On July 28, Dockery filed a formal complaint against one of the officers reporting, “I asked him to give me time to sit because I was in severe pain. He then snatched me off the bed and handled me really rough.” She went on to report the officer attempted to shackle her to her bed. She was later disciplined for refusing to get up while lying in the fetal position vocalizing her pain.

On July 30, the day before her death, she was sent to solitary confinement, her second time since being jailed, because her groans became so audible other inmates began to band together to aid her. Inmates pooled their money together so that she could buy Tylenol from a vending machine to help alleviate the pain.

In confinement she winced in pain, refused to eat and was offered only Alka-Seltzer instead of medical attention. The facility’s medical watch log documents that she was shackled and doubled locked to a chair while she “groaned in pain….laying on the floor.” Her cries remained ignored despite extensive documentation of her condition, including various exchanged emails between staff about her well being.

On July 31, when medical help finally was called, they found her limp and weak, unable to be revived upon transport. She was pronounced dead at the hospital.

Prosecutor whitewashes culpability

Months later, an investigation by the Elkhart county homicide unit into Lamekia Dockery’s death found no wrongdoing. The county prosecutor actually justified the behavior of the jail’s custody and administrative staff because they  “did not think a stomach ache could cause death,” and believed Dockery “was suffering from symptoms of drug abuse withdrawal.” County prosecutor Vicki E. Becker explained on Oct. 9 that, “To file a formal charge of Reckless Homicide, the State must have evidence that a specific individual, or group of individuals, recklessly killed another person.”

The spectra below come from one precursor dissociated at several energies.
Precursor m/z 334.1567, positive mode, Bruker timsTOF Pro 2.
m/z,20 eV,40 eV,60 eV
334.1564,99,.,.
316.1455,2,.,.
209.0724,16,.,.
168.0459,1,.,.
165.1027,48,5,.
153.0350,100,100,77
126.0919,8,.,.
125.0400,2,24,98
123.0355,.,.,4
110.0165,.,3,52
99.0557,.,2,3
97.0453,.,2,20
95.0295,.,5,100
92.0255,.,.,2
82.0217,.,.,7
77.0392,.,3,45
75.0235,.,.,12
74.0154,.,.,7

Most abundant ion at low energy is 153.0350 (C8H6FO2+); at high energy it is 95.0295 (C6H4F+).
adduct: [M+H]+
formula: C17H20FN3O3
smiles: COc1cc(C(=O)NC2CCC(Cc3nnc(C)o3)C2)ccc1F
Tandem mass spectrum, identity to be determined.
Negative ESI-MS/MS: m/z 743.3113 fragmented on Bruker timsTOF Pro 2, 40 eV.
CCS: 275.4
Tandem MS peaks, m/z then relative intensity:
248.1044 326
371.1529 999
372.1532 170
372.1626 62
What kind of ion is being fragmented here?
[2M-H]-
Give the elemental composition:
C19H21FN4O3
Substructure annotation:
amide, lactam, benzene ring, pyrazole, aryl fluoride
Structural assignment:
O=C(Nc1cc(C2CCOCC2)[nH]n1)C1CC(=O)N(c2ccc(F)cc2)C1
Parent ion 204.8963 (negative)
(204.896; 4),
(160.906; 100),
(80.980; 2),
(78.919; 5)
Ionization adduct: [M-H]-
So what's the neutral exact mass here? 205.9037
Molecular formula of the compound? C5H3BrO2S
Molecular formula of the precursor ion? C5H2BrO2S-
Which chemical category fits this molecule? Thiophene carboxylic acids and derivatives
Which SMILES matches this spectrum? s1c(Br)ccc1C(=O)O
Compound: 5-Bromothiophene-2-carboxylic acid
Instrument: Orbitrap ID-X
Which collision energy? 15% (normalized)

This decision flies in the face of the facts. The “recklessl killing” of Lamekia Dockery  is exactly what the prison’s medical watch log documents: A Black women being ignored while screaming in agony for six days. This is inhumane and racist. What the Indiana prosecutor’s office and department of correction’s actions are really saying is that her Black life meant nothing, and they plan for her killers to receive no justice.

Dockery’s July 31 death was eerily close to the anniversary of Sandra Bland’s death in police custody on July 13, 2015.

In an advanced capitalist country like the United States, the rule of the tiny minority is held together by a vast network of ideology, myths and propaganda to justify the unjustifiable–the racism, exploitation and mass incarceration that are part of the system itself.  A criminal justice system that truly serves and protects the rights of all people won’t be created through reforming the existing apparatus. It must be torn down, along with the capitalist system it serves.

In the case of Lamekia Dockery the people say “guilty.” Let us honor this fallen sister by organizing against racism, sexism and ultimately capitalism.

Justice for Lamekia Dockery!  Say Her Name!